Phylogeography of the common vampire bat (Desmodus rotundus): Marked population structure, Neotropical Pleistocene vicariance and incongruence between nuclear and mtDNA markers
1 Laboratório de Biologia Evolutiva e Conservação (LABEC), Instituto de Biociências - USP. Rua do Matão 277, Cidade Universitária, São Paulo - SP, CEP 05508-900, Brazil
2 Washington University in St. Louis. One Brookings drive, campus Box 1137. St Louis, MO, 63130 USA
BMC Evolutionary Biology 2009, 9:294 doi:10.1186/1471-2148-9-294Published: 20 December 2009
The common vampire bat Desmodus rotundus is an excellent model organism for studying ecological vicariance in the Neotropics due to its broad geographic range and its preference for forested areas as roosting sites. With the objective of testing for Pleistocene ecological vicariance, we sequenced a mitocondrial DNA (mtDNA) marker and two nuclear markers (RAG2 and DRB) to try to understand how Pleistocene glaciations affected the distribution of intraspecific lineages in this bat.
Five reciprocally monophyletic clades were evident in the mitochondrial gene tree, and in most cases with high bootstrap support: Central America (CA), Amazon and Cerrado (AMC), Pantanal (PAN), Northern Atlantic Forest (NAF) and Southern Atlantic Forest (SAF). The Atlantic forest clades formed a monophyletic clade with high bootstrap support, creating an east/west division for this species in South America. On the one hand, all coalescent and non-coalescent estimates point to a Pleistocene time of divergence between the clades. On the other hand, the nuclear markers showed extensive sharing of haplotypes between distant localities, a result compatible with male-biased gene flow. In order to test if the disparity between the mitochondrial and nuclear markers was due to the difference in mutation rate and effective size, we performed a coalescent simulation to examine the feasibility that, given the time of separation between the observed lineages, even with a gene flow rate close to zero, there would not be reciprocal monophyly for a neutral nuclear marker. We used the observed values of theta and an estimated mutation rate for the nuclear marker gene to perform 1000 iterations of the simulation. The results of this simulation were inconclusive: the number of iterations with and without reciprocal monophyly of one or more clades are similar.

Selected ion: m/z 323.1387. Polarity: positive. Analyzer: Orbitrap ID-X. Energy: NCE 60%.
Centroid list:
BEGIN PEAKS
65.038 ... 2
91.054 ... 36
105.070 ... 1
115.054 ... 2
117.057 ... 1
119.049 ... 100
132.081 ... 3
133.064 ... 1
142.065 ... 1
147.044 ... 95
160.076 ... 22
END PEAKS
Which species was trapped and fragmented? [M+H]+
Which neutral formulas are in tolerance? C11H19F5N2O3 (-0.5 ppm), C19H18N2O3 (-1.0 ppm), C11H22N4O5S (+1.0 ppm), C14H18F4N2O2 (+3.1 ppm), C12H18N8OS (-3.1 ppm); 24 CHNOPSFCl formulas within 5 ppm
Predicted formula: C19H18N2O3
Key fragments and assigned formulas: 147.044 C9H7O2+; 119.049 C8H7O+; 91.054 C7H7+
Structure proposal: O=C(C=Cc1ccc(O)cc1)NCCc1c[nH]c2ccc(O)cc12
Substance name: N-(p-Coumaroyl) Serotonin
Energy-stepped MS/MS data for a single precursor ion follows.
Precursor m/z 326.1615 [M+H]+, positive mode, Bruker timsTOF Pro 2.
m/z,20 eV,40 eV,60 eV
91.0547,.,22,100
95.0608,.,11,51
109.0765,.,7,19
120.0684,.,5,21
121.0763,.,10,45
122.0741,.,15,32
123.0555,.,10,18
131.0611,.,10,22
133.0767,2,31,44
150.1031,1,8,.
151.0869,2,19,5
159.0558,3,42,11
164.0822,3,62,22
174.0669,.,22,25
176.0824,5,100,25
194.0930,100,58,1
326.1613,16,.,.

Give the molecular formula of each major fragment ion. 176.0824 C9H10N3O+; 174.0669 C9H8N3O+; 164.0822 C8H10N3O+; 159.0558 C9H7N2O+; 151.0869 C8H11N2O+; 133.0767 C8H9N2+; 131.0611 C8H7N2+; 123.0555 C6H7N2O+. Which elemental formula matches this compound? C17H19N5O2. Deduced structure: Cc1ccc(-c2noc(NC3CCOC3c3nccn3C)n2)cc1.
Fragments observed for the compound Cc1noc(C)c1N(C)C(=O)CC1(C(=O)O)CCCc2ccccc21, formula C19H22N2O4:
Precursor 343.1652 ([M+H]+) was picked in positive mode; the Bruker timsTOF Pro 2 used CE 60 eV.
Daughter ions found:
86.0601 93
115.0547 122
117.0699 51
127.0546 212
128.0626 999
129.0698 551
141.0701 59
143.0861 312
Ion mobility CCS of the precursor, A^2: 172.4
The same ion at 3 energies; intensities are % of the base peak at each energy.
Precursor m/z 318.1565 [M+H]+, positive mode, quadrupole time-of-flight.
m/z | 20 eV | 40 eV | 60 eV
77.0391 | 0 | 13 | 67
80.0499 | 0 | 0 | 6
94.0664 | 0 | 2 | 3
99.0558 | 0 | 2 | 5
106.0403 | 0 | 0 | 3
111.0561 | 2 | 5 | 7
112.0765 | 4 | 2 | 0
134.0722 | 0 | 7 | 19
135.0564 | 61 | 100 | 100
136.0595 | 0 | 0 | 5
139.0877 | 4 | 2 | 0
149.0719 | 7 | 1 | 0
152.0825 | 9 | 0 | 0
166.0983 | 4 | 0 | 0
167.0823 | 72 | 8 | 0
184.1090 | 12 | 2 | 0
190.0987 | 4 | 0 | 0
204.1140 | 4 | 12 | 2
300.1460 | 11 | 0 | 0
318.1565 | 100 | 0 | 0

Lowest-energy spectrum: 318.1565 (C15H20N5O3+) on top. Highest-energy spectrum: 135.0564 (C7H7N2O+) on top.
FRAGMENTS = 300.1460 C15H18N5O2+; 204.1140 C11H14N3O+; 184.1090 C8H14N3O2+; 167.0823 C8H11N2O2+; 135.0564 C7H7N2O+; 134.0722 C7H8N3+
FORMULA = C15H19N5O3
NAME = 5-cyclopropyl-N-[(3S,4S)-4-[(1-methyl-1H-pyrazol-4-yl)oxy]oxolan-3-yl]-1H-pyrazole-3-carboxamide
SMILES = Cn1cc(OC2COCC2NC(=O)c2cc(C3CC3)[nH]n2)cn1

We therefore conclude that the pattern exhibited by the common vampire bat, with marked geographical structure for a mitochondrial marker and no phylogeographic structure for nuclear markers is compatible with a historical scenario of complete isolation of refuge-like populations during the Pleistocene. The results on demographic history on this species is compatible with the Carnaval-Moritz model of Pleistocene vicariance, with demographic expansions in the southern Atlantic forest.